Pagan jim
    James Quinn
  • "No big deal"

    Say whatever you want, but when people like Jay Leno make jokes about it in front of millions of people, it's a big deal. Trust me, the "iPhone doesn't work if you hold it a certain way" meme is part of the vernacular. For Apple to try at this date to throw dirt on the issue only makes things worse. Big mistake.
  • RE: Apple: Antennagate wasn't a big deal after all

    Do I call Apple - Microsoft II? Or should I call Microsoft - Apple II. Both seem to think that consumers having problems are of little importance. Any consumer could tell those idiots that "any" problem is a big deal. We pay enough for their products so that any problem should be corrected quickly and we should receive a sincere apology instead of "it's no big deal".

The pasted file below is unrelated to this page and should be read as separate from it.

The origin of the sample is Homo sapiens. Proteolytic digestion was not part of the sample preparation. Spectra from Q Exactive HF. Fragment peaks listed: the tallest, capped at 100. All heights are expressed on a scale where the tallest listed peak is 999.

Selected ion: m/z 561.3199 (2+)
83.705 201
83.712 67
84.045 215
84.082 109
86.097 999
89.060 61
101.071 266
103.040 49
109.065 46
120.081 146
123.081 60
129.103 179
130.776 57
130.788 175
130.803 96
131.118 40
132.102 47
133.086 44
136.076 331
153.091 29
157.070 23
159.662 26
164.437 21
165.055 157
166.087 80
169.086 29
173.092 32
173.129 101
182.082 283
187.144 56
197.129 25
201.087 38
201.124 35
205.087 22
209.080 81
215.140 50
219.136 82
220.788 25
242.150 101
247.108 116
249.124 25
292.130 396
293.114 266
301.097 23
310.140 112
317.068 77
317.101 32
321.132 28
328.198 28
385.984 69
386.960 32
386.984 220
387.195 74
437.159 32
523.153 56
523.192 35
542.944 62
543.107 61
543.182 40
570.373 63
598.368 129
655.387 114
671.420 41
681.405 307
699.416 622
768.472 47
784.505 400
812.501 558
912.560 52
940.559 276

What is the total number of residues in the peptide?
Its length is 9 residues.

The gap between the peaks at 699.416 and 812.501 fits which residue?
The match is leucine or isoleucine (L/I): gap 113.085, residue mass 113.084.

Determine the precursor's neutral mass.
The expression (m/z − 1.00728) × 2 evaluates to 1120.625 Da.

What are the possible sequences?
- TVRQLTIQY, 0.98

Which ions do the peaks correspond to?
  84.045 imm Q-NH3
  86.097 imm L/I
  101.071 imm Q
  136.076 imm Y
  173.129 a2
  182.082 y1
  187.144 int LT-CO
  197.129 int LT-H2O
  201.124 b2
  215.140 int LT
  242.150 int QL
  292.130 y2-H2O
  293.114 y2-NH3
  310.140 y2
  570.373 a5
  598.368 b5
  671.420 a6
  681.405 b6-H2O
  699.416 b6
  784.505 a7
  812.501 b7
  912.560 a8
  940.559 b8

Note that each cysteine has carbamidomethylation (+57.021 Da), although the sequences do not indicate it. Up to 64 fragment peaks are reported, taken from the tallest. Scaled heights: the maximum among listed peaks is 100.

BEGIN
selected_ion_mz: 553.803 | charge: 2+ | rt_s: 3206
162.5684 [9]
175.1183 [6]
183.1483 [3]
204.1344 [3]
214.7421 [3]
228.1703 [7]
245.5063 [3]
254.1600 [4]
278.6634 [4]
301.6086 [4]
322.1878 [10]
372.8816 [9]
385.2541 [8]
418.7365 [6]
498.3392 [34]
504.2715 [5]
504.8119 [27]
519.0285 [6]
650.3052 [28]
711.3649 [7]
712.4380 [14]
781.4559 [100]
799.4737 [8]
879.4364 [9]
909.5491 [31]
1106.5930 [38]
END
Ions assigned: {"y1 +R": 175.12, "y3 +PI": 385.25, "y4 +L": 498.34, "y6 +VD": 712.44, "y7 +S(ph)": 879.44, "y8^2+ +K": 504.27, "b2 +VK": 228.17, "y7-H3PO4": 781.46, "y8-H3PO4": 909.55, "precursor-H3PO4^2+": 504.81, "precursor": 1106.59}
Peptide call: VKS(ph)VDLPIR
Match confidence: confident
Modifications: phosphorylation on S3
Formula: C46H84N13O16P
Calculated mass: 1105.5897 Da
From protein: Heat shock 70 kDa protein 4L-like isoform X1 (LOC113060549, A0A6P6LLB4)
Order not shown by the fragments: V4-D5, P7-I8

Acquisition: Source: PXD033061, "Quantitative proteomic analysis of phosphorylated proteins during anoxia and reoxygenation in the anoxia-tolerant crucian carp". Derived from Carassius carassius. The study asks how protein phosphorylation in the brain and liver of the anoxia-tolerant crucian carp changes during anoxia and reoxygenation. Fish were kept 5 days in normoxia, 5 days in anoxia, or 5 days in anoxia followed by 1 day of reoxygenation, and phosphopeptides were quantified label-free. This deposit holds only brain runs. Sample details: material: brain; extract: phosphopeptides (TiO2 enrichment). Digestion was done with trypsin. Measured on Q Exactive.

• RE: Apple: Antennagate wasn't a big deal after all

    I think they just rushed the product and didn't consider field tests in this area. A simply non-conductive laminate clear coating would fix the problem. No one would "see" any difference, but electrically the antenna's would be insulated from shorting by the hand or fingers touching them.

    Apparently, from what I understand, the various antennas are around the edge of the device. When held in a certain situation where the fingers or hands short 2 of these antennas together, the problem begins. A simple protective, non-conductive laminate would be a simple fix, and will probably be on the units that follow with nary a word from Apple about it. The problem will just disappear.
  • RE: Apple: Antennagate wasn't a big deal after all